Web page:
Seeing the Lovely Lucy mid-week is a rare luxury. On Thursday she had a meeting in London in the morning, so we planned an impromptu late lunch.
When we got to the restaurant, it was busy. A hurrying waiter said they'd lay us a table, so we stood and nattered until, out the corner of my eye, I saw a movement. Our waiter was trying to draw our attention to the table that had been laid for us, using the unconventional technique of jumping up and down and waving his hands in the air.
He was about 5ft 8 tall, and about the same around his middle, bald, and camper than a Bank Holiday at Butlins. He cooed and oohed and aghed at us, and made us feel like his new best friends. When Lucy said that she'd just have a glass of water, he rolled his eyes at me. "Is she always this boring?" he teased, in his soft Scottish purr. "I'm afraid so," I confirmed. We ordered and off he skipped to the kitchen.
So our food came, we ate, we chattered, set the world to rights, and from time to time our waiter came to check we were ok, and we were. He struck the balance between attentive and laid back that suited our mood, and it was all good. When we'd finished our meal, he asked if we wanted coffees, then winked at us pointedly and said they'd be on the house. He told us he'd only worked there a week, and whilst he was at the Gaggia, we speculated on whether he'd still be there in a week's time.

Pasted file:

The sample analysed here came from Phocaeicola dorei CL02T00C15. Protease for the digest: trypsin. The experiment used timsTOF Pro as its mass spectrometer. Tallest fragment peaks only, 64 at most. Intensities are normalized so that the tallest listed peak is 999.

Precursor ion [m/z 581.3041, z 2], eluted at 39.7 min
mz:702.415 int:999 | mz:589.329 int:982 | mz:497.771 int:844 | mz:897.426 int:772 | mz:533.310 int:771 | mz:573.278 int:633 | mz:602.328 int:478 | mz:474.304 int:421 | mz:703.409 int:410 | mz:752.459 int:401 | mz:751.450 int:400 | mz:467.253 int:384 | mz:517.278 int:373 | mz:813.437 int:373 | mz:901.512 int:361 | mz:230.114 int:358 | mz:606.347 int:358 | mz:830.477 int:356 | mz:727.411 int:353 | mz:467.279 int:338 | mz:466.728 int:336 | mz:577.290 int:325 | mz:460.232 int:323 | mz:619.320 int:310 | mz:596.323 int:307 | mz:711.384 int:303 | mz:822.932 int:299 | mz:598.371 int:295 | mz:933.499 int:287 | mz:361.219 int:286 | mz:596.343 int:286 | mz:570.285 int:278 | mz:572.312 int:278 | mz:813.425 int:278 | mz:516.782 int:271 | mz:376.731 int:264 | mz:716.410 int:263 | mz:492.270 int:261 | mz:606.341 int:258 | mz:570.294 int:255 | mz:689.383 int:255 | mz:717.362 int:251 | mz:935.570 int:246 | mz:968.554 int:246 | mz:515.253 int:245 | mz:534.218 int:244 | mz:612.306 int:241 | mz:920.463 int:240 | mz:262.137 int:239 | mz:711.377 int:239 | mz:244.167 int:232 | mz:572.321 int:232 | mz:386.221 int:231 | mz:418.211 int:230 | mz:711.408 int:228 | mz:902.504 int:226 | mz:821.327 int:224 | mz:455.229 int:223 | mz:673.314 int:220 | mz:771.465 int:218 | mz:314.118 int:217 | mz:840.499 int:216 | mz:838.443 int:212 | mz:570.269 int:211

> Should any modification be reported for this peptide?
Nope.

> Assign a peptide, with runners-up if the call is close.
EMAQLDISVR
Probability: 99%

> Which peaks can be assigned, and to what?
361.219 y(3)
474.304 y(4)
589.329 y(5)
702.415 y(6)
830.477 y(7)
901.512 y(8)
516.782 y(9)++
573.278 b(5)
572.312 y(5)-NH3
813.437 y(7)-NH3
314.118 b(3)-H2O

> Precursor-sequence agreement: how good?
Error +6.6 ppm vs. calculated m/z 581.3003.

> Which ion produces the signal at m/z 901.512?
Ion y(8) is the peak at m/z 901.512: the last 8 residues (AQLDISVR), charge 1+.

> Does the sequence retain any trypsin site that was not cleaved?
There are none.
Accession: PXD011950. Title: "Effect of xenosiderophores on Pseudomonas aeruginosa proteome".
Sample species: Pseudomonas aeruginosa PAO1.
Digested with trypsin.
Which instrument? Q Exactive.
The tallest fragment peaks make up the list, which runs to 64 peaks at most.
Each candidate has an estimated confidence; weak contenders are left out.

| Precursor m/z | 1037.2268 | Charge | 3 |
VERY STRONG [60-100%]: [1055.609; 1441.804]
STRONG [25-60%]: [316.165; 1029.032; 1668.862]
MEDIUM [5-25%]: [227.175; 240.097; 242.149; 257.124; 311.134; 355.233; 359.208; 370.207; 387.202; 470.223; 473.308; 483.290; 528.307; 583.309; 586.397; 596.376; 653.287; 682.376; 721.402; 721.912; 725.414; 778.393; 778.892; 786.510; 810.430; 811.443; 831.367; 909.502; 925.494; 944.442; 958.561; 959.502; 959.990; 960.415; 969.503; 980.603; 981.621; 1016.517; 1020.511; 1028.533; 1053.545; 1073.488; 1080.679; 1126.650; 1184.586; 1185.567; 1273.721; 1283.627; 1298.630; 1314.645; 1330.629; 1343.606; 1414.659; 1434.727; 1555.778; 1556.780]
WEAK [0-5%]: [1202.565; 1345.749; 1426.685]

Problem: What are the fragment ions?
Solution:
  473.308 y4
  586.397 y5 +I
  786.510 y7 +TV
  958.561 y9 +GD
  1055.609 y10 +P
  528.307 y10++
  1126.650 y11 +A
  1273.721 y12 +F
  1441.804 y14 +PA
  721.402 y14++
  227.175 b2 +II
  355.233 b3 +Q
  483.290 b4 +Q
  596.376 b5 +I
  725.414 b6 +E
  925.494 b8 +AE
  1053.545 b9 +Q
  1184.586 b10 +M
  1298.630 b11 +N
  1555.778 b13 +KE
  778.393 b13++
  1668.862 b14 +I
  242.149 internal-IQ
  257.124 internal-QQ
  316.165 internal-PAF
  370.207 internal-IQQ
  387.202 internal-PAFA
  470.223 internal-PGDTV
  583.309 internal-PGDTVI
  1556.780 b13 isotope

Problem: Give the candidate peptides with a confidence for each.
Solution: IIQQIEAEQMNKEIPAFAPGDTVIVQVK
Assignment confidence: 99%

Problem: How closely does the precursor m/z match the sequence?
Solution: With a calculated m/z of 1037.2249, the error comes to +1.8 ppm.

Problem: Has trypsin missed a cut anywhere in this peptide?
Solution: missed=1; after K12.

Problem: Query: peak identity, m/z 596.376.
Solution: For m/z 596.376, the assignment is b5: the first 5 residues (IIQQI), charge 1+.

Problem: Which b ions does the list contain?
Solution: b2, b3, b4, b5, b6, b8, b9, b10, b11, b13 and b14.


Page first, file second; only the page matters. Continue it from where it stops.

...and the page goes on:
Whilst we were sorting out the bill, Lucy got up to go to the loo. There was one just near where we were sitting, and she made a b-line for it, but there was a kerfuffle at the door. Our waiter, another waiter and Lucy ended up doing a little dance at the door, "after you," "no, no, I insist, after you." After she'd closed the door, the other waiter rounded on ours. "Don't let customers use that toilet. It's a disabled toilet for disabled people. The customer toilets are downstairs." Our waiter waited until the other guy's back was turned, then rolled his eyes at me. When Lucy came back she apologised for causing a fracas.
So there we were, pulling on our coats, and draining our cups, when suddenly our man was back by our side, leaning over our table in a conspiratorial way. "I've just told him, 'you can't talk to that lady like that, you don't know anything about her. You can't talk to her like that.' And then I said to him, 'you see, she's only got the one leg.' So now, when you leave, you've got to limp a bit so he knows."
Limp a bit?! We were both laughing so hard we could hardly stand! I think we might have slightly over-egged our part.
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